The Interface? Not So Simple
The first encounter with TagSpaces could leave you puzzled. There are no ribbons or text-based menus; only icons above the file list. The “hamburger menu” icon toggles a sidebar on the left, and the one next to it launches the Options dialog. The sidebar has a drop-down menu at the top that lets you select the active folder, and tabs at the bottom that switch between tag-based and location-based navigation. The triple-dot icon opens the Directory Operations menu of each folder.
Icons above the files let you toggle thumbnails, select, remove, copy, and tag files, as well as access additional menus. You can choose the view mode from the menu next to the Search bar. Depending on the selected mode (Grid or List), you can sort and group files by different criteria. Visualization options in the FolderViz mode will give you a cool overview of the folder structure.
Organizing Your Files with TagSpaces
By default, TagSpaces doesn’t show all your files like a regular file manager. Instead it lets you decide which folders it should manage. You’re free to import your entire /home or just a few folders via the Connect New Location dialog.
Once the desired files are in, you can tag them by selecting files and clicking the tag icon in the toolbar. Alternatively, first add tags and organize them into groups, then just select files and click on tags in the sidebar.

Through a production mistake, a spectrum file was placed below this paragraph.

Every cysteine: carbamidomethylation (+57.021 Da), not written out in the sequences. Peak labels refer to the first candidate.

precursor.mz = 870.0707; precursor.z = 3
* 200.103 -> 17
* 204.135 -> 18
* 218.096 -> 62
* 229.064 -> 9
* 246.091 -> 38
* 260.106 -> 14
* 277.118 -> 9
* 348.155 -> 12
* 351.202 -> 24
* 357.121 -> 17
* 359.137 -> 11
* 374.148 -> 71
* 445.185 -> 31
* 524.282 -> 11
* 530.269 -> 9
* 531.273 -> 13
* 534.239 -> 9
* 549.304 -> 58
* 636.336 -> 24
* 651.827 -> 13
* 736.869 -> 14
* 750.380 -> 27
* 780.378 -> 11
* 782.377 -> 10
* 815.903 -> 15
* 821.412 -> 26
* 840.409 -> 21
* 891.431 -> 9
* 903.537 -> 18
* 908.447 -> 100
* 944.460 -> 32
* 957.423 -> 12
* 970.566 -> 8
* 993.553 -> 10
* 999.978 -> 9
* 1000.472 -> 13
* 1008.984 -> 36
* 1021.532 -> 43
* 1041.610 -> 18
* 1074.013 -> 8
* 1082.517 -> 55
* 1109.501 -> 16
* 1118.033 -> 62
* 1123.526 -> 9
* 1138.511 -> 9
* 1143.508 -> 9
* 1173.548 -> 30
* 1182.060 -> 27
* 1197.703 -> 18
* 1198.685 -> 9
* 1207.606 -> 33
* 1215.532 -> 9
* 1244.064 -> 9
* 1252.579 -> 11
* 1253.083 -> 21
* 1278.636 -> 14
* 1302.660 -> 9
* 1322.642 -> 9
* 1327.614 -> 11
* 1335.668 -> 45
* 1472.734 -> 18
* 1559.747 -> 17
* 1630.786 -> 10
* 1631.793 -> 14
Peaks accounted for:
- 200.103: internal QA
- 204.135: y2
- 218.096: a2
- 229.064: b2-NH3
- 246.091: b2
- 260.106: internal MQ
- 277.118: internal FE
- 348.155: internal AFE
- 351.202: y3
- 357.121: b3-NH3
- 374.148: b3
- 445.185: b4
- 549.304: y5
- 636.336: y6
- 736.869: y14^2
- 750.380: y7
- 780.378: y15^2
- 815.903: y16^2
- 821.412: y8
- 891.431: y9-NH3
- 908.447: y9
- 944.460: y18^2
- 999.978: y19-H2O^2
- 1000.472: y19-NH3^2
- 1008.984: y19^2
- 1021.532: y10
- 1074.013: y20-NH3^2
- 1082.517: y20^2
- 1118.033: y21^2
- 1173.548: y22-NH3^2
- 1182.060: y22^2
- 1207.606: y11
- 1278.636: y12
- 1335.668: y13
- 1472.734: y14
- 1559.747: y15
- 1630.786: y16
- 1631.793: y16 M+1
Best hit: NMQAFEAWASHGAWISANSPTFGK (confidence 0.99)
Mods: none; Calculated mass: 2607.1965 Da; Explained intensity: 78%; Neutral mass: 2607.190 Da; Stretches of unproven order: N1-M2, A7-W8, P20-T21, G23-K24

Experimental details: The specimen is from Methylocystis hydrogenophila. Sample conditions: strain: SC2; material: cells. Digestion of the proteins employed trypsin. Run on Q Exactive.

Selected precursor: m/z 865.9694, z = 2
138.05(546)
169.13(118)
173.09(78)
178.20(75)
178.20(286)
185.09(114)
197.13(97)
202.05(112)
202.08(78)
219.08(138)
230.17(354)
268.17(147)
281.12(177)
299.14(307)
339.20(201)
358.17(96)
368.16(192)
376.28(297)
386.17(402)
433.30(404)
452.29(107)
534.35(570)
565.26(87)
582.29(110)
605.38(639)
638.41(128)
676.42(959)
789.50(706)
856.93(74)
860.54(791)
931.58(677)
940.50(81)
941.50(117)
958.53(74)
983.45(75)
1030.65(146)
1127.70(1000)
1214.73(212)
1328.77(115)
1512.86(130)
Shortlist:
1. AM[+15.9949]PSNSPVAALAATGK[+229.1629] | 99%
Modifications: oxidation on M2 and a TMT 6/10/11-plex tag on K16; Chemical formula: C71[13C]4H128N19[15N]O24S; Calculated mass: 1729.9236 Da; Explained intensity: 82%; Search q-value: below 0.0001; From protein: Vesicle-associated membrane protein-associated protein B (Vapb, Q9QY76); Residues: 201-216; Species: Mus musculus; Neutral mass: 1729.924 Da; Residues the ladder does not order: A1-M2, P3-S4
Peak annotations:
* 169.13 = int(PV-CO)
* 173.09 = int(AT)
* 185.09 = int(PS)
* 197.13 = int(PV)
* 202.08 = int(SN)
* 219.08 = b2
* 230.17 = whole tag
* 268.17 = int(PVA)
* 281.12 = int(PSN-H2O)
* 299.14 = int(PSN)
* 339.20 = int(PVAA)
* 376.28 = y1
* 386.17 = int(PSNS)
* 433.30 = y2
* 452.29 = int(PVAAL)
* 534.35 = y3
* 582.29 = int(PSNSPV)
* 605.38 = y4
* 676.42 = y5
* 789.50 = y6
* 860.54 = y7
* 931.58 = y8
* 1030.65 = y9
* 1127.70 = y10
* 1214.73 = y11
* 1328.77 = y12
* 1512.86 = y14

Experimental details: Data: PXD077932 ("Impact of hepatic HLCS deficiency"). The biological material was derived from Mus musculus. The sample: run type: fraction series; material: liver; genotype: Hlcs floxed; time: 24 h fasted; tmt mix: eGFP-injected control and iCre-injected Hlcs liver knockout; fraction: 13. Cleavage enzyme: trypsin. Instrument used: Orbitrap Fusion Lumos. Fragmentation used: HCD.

Smart Tags are predefined, time-sensitive tags that help you access recently modified files. TagSpaces supports tagging multiple files at once and it can suggest tags based on file properties. Every tag can be edited and color-coded.
TagSpaces can open and edit many file types in a preview pane on the right. Supported formats include HTML, plain text, Markdown, PDF, EPUB, and several audio and image formats.
Comparing TagSpaces and Classic File Managers
The strangest, most obvious difference between TagSpaces and classic file managers is the lack of context menus. You can right-click all day, but nothing will happen. All actions and menus are activated with left-click, but you can define a few keyboard shortcuts, which leaves TagSpaces in a weird limbo between being completely mouse-dependent and supporting mouseless browsing.
Another impractical difference is the fact that file-related menus are not unified. If you select a file and click the Create New File Menu icon in the toolbar, you’ll get a different set of options than in the File Operations menu that opens when you click the file extension.
The inconvenience trickles down to basic file operations. Say you want to copy some files. There’s no right-click menu for that, so you have to either click the corresponding icon in the toolbar or access the File Operations menu. Then you have to use a separate dialog to finally copy the files. The classic Ctrl+C/Ctrl+V combo has no power here.
Similar quirks keep popping up if you try to use TagSpaces as a traditional file manager. For example, it doesn’t let you delete folders that are not empty. It can display hidden files, but if a hidden file doesn’t have an explicit extension (like .bashrc) TagSpaces thinks the filename is the extension, and leaves the filename field empty.
Tags have their own share of problems. Currently, TagSpaces does not support tag subgroups, and you can’t drag-and-drop tags between groups. What you can do is create duplicate tags in different tag groups, introducing redundancy into your system. And we still haven’t touched upon the biggest issue of all.